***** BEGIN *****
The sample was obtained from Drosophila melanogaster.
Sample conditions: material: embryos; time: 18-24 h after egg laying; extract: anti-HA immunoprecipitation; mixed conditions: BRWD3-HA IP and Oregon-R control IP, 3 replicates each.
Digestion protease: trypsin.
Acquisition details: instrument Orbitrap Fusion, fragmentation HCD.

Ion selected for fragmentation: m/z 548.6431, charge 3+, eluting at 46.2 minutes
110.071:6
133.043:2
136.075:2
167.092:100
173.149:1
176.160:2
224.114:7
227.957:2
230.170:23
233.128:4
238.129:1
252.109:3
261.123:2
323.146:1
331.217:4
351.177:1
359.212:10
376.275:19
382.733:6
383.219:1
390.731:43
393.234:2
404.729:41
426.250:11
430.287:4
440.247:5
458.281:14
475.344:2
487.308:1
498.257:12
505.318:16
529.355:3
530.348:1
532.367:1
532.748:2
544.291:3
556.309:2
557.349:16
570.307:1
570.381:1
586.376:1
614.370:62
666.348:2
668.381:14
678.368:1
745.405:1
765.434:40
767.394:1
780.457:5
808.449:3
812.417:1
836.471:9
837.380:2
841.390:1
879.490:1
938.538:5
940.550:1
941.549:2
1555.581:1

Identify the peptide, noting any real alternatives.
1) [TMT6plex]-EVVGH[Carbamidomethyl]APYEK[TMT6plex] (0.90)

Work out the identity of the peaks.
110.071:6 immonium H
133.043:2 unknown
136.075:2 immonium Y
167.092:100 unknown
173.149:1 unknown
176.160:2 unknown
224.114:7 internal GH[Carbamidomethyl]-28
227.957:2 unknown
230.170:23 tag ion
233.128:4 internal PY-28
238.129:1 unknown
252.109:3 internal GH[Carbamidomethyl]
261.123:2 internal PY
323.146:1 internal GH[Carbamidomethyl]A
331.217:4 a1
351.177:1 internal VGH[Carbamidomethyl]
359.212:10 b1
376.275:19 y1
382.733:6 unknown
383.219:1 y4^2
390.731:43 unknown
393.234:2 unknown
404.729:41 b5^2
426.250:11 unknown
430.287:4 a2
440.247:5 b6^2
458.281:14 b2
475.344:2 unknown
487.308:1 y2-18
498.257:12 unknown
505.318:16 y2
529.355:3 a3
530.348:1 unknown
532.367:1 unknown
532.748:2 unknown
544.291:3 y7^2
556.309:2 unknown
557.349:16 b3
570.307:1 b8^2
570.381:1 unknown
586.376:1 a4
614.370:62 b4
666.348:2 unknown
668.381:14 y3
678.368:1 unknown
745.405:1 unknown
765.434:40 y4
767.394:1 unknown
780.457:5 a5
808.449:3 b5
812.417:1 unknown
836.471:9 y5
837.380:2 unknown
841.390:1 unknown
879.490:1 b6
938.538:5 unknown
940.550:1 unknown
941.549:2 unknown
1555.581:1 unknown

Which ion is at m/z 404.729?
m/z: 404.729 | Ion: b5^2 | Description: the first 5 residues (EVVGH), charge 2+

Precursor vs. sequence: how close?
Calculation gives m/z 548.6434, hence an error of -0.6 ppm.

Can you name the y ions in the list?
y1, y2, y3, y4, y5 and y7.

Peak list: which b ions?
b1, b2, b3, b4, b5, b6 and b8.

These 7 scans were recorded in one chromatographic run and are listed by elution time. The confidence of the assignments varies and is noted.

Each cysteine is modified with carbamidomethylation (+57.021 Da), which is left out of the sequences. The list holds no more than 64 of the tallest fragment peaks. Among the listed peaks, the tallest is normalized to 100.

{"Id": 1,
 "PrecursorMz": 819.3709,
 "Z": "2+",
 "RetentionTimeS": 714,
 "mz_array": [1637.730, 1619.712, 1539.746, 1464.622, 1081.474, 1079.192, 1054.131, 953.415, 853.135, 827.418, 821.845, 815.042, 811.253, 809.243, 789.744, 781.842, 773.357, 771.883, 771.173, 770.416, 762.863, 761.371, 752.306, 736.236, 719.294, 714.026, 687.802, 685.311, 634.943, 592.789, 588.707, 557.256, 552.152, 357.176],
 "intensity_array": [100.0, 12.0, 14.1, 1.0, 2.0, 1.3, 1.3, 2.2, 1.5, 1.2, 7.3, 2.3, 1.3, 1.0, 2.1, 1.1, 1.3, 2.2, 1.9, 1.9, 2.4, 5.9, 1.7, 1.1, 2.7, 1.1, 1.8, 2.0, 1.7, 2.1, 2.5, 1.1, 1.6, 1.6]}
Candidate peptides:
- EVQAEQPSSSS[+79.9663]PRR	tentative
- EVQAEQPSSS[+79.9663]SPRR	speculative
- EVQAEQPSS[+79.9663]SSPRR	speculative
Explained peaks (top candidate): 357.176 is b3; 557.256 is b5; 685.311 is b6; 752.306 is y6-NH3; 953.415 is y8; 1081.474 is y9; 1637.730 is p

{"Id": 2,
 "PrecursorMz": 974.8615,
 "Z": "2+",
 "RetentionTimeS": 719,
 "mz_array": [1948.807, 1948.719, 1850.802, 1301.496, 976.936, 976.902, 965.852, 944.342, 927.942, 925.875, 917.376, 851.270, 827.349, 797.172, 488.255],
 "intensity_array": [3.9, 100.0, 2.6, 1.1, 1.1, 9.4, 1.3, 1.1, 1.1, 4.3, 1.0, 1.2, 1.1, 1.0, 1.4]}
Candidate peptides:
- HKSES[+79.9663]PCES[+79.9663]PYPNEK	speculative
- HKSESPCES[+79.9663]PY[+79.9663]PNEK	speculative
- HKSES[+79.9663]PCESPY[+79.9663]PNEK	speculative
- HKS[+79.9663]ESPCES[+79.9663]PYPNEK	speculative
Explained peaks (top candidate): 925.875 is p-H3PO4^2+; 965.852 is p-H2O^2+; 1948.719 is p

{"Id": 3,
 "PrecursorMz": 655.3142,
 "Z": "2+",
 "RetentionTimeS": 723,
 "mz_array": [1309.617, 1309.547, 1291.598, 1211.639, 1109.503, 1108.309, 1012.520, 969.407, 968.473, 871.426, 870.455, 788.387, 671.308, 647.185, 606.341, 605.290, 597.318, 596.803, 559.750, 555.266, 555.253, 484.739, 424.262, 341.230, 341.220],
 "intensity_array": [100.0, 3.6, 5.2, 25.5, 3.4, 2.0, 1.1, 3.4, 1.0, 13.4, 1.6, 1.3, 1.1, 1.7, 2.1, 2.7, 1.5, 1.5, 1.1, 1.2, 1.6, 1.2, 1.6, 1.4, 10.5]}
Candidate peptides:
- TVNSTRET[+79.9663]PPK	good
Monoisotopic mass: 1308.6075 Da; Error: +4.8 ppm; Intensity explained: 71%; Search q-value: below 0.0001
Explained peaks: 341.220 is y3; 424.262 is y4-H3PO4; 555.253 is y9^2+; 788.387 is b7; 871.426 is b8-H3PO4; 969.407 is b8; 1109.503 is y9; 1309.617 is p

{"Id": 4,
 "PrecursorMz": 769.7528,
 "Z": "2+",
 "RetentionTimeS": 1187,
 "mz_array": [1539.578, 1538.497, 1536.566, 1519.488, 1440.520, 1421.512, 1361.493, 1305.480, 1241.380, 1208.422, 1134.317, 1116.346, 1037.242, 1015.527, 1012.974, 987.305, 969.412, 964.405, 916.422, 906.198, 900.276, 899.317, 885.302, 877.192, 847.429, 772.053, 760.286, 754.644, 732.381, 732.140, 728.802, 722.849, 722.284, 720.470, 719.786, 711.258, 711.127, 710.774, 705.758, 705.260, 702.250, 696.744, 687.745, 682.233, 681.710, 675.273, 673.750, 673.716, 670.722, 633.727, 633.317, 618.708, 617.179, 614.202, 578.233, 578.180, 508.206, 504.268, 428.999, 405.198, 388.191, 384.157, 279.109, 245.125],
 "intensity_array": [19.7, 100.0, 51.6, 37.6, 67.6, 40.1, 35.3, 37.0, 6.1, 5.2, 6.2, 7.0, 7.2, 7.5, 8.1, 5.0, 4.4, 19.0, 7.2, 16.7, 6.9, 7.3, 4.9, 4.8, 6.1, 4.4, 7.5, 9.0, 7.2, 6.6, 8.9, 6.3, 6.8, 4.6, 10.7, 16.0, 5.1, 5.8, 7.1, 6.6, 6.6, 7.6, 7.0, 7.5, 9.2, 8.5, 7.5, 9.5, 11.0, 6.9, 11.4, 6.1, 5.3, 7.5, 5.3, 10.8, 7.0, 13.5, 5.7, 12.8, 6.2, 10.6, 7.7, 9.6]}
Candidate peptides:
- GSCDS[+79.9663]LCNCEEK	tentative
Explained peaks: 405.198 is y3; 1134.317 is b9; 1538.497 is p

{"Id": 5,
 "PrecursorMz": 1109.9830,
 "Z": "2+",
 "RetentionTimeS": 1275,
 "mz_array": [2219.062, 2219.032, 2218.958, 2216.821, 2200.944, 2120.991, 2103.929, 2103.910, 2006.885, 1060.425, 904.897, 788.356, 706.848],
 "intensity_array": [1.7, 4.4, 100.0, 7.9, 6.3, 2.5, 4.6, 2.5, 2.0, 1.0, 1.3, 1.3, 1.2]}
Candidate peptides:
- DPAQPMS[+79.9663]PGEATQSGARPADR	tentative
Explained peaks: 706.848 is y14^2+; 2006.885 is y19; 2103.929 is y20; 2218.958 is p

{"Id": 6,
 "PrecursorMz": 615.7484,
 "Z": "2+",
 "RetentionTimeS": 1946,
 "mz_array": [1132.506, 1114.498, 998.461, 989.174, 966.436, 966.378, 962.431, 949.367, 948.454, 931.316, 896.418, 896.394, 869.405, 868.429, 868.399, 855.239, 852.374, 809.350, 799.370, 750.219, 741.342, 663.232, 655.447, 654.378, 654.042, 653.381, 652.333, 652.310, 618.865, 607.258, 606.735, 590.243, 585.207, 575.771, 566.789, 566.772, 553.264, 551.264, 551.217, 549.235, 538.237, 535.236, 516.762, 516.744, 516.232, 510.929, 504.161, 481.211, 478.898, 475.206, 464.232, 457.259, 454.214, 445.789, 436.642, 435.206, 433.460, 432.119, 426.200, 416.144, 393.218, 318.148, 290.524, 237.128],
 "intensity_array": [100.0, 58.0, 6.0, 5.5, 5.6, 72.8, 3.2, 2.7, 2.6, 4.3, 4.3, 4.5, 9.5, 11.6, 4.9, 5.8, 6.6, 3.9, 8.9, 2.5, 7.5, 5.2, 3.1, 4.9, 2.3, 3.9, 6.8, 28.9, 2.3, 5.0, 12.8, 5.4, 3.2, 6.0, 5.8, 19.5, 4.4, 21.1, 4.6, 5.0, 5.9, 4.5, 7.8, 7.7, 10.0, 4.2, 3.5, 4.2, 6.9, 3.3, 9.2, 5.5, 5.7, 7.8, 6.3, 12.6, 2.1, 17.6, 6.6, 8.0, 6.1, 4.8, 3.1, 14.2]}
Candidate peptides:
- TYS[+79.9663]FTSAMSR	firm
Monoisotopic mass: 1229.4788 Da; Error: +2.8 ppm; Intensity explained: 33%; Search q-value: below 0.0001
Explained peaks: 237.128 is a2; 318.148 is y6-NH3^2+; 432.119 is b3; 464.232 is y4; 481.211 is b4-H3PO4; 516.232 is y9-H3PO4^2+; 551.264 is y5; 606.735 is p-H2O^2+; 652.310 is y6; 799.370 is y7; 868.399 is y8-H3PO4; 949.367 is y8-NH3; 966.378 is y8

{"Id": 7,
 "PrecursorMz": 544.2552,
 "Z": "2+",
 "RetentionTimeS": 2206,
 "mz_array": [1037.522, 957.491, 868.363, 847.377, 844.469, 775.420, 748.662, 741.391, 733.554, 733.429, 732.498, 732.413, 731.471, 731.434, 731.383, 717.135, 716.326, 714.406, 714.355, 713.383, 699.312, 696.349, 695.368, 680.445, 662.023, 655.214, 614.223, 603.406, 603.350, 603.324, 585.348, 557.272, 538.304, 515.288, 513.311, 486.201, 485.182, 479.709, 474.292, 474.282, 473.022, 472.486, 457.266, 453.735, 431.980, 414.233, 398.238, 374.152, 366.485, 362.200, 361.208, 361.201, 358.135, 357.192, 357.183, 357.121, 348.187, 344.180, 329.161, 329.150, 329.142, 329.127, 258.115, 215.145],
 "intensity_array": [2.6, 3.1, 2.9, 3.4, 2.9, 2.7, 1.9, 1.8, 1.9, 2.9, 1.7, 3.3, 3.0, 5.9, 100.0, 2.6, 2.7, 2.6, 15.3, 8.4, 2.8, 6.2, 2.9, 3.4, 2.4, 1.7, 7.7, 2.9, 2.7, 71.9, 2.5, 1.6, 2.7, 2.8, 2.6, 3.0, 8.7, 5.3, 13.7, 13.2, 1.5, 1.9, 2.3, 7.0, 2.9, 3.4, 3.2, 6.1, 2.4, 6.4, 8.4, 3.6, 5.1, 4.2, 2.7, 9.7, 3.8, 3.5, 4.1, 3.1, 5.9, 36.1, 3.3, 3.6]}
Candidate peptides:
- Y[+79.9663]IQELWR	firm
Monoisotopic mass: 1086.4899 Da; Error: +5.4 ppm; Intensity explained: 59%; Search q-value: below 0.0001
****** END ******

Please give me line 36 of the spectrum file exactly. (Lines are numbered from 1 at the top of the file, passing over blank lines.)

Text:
505.318:16